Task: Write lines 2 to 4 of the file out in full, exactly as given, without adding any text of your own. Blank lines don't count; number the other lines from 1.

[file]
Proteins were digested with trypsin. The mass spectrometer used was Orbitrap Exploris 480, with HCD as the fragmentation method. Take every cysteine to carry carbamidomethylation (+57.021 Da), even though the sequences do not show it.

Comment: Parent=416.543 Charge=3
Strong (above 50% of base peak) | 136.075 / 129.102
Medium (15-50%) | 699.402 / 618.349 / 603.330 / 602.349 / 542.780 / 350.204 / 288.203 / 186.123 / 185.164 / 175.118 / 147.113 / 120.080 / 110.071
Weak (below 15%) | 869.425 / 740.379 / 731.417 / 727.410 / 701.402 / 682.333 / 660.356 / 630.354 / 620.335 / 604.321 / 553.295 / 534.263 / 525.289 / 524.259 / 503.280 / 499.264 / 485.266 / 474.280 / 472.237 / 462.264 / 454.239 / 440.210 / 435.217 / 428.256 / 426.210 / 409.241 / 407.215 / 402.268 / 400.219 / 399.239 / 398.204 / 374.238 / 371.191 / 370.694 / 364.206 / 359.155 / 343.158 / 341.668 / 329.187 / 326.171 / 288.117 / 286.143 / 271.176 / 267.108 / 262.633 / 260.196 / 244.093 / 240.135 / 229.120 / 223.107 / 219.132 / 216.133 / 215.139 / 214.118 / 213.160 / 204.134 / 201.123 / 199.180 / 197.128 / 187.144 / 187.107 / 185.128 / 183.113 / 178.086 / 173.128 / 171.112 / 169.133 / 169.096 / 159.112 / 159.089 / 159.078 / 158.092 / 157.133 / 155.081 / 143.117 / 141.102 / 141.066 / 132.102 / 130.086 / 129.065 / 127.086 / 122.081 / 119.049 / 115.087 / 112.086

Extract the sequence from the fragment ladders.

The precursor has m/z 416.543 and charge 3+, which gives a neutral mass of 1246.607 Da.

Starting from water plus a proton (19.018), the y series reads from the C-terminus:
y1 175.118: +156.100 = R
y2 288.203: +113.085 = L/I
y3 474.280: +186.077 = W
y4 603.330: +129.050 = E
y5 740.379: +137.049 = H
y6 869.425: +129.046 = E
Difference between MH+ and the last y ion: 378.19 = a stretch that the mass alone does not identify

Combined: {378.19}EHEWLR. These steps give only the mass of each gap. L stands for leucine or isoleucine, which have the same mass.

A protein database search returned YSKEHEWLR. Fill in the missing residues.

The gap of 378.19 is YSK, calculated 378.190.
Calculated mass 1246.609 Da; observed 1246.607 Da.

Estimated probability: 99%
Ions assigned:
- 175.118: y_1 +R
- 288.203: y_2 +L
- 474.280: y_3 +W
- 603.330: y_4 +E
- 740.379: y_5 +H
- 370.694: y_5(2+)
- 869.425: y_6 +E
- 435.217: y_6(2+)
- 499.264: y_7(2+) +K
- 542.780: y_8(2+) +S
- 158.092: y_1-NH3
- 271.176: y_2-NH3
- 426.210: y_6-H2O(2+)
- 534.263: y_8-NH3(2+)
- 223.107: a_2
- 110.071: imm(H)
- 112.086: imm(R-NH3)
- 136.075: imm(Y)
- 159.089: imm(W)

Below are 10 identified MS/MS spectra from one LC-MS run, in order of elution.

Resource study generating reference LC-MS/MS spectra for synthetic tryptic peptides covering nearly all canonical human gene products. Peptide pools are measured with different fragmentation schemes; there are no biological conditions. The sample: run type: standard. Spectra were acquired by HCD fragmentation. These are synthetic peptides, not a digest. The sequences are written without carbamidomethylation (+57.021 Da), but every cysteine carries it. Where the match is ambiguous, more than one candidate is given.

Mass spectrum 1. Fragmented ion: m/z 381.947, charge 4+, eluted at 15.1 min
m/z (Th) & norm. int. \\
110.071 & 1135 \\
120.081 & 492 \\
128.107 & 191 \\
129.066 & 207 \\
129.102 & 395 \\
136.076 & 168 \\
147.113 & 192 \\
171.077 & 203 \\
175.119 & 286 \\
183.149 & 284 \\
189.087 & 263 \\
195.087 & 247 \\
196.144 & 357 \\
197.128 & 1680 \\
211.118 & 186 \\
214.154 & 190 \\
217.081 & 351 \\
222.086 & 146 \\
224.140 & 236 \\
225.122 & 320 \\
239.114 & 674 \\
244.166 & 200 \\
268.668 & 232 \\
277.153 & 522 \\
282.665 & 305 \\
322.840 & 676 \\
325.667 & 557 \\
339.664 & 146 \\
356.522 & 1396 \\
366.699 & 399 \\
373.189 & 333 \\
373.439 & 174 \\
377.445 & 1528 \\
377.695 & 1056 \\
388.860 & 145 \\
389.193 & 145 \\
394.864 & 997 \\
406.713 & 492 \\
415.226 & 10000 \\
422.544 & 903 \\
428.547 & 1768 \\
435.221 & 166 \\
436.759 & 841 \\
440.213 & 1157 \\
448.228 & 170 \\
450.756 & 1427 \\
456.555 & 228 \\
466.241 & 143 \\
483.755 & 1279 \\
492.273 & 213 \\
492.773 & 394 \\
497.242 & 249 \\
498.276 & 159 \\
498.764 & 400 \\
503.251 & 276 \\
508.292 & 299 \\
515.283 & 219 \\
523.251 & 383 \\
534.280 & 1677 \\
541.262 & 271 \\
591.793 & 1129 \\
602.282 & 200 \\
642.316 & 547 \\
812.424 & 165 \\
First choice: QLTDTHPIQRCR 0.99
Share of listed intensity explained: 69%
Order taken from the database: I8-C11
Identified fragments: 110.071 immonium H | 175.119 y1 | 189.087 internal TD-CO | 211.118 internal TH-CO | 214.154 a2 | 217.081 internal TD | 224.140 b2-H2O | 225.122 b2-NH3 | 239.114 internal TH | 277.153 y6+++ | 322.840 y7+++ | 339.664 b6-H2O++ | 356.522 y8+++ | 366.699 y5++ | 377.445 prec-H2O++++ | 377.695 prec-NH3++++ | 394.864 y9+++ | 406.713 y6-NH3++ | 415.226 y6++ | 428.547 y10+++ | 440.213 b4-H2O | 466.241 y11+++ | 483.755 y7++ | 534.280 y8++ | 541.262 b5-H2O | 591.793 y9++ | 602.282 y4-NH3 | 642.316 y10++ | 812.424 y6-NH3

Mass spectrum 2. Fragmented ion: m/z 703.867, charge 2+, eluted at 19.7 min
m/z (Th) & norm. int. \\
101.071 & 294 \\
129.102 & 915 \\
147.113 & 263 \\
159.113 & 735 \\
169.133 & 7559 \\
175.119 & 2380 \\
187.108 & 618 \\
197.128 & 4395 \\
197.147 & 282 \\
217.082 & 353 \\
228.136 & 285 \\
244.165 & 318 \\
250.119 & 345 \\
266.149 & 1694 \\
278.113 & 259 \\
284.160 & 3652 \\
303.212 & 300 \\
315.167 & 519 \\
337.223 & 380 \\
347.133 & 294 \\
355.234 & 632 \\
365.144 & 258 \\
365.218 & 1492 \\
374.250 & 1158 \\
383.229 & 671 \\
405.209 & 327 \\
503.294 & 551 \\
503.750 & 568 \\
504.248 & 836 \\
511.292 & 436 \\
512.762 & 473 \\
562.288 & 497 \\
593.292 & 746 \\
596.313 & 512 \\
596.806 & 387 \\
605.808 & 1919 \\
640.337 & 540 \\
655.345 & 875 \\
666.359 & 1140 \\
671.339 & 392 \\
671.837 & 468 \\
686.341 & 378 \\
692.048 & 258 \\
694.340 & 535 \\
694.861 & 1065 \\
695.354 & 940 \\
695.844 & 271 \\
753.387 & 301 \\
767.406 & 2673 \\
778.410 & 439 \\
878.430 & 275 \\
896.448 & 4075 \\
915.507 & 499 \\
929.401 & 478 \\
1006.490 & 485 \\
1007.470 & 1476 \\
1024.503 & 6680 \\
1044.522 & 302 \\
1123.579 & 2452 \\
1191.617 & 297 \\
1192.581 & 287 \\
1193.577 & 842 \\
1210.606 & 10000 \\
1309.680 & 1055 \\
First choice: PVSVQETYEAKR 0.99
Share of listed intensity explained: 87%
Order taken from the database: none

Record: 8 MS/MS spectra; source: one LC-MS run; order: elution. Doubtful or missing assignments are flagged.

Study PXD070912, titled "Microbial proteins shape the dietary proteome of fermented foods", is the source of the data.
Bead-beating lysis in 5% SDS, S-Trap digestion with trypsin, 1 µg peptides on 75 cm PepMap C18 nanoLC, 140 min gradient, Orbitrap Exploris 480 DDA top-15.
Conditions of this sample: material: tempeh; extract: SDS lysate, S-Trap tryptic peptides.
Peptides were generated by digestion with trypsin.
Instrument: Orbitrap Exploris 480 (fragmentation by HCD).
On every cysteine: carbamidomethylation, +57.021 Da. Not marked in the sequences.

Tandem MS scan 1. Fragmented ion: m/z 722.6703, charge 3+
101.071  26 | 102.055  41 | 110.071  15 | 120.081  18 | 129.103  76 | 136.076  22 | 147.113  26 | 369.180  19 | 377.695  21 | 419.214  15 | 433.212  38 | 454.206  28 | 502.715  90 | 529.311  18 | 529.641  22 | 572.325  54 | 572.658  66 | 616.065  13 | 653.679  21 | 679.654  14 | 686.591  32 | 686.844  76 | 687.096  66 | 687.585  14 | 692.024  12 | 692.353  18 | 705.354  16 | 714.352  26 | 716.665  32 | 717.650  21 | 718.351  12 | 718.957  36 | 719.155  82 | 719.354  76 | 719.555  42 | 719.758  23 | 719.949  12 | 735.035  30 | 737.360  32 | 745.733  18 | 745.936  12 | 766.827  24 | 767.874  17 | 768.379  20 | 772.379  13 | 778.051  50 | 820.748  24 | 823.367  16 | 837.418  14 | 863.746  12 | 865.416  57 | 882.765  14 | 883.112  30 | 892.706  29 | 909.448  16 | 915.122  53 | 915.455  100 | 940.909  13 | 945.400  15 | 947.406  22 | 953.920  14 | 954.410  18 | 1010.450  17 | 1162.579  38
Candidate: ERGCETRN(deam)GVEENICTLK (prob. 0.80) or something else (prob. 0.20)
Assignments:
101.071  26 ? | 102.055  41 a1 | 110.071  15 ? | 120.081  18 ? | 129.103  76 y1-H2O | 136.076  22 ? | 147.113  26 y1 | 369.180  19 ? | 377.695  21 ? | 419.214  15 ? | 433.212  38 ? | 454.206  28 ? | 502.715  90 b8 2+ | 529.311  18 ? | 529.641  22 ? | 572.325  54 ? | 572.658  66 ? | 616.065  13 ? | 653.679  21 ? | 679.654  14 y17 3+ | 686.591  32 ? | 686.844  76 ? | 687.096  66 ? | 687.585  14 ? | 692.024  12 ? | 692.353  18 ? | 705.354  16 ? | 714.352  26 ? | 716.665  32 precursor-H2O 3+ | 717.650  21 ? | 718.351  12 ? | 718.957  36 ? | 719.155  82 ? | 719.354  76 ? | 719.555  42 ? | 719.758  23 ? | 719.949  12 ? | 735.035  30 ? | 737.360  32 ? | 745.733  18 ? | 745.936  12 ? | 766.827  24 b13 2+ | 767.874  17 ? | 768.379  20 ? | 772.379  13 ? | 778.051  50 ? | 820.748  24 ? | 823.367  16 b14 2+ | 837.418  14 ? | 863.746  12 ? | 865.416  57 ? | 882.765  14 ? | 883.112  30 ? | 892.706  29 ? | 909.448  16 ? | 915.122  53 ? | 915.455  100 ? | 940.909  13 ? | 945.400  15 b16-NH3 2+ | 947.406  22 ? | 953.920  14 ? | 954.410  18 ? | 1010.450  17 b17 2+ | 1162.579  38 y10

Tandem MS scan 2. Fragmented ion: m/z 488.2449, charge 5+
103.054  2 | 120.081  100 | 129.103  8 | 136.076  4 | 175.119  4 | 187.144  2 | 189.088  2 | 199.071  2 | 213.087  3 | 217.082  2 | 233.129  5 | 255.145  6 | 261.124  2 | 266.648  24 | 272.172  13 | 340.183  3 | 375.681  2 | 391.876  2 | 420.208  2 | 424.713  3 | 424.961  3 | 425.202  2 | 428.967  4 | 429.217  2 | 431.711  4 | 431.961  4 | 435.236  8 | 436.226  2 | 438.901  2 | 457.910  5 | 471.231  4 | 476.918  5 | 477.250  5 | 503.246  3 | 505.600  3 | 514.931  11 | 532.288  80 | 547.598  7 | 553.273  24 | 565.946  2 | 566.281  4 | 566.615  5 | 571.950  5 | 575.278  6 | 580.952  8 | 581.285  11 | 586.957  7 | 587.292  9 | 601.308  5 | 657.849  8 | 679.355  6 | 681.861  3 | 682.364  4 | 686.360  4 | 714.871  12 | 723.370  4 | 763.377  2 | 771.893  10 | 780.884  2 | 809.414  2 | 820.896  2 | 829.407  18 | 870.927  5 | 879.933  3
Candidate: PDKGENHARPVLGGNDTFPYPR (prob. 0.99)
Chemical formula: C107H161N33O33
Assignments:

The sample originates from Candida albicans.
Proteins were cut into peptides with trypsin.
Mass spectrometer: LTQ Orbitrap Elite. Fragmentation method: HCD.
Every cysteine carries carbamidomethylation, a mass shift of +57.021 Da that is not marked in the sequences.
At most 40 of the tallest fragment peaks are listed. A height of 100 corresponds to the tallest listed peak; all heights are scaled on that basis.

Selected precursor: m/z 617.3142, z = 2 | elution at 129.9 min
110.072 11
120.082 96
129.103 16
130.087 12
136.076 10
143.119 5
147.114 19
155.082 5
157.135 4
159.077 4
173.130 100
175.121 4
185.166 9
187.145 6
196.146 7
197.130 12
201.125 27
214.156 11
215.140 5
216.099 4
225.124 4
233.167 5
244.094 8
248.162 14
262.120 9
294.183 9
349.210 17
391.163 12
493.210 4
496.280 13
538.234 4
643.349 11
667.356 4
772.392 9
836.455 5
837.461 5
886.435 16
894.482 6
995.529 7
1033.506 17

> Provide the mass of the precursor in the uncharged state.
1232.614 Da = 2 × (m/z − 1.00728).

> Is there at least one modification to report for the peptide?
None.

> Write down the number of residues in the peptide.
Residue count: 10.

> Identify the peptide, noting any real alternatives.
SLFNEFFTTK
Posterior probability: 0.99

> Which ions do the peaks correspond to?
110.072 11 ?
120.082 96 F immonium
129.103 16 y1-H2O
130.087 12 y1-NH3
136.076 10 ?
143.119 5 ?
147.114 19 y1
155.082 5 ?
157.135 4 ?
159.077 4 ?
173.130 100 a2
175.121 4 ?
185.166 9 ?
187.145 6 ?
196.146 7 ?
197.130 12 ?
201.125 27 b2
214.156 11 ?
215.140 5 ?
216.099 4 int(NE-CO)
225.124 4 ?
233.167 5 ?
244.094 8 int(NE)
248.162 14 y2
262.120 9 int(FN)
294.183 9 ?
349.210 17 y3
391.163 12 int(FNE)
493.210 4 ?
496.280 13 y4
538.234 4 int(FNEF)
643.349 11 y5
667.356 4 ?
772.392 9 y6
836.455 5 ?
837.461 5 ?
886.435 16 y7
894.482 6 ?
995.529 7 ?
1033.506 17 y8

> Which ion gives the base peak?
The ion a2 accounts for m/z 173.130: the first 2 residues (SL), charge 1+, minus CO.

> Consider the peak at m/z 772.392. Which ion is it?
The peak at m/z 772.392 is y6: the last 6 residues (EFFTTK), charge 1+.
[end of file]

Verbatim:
Comment: Parent=416.543 Charge=3
Strong (above 50% of base peak) | 136.075 / 129.102
Medium (15-50%) | 699.402 / 618.349 / 603.330 / 602.349 / 542.780 / 350.204 / 288.203 / 186.123 / 185.164 / 175.118 / 147.113 / 120.080 / 110.071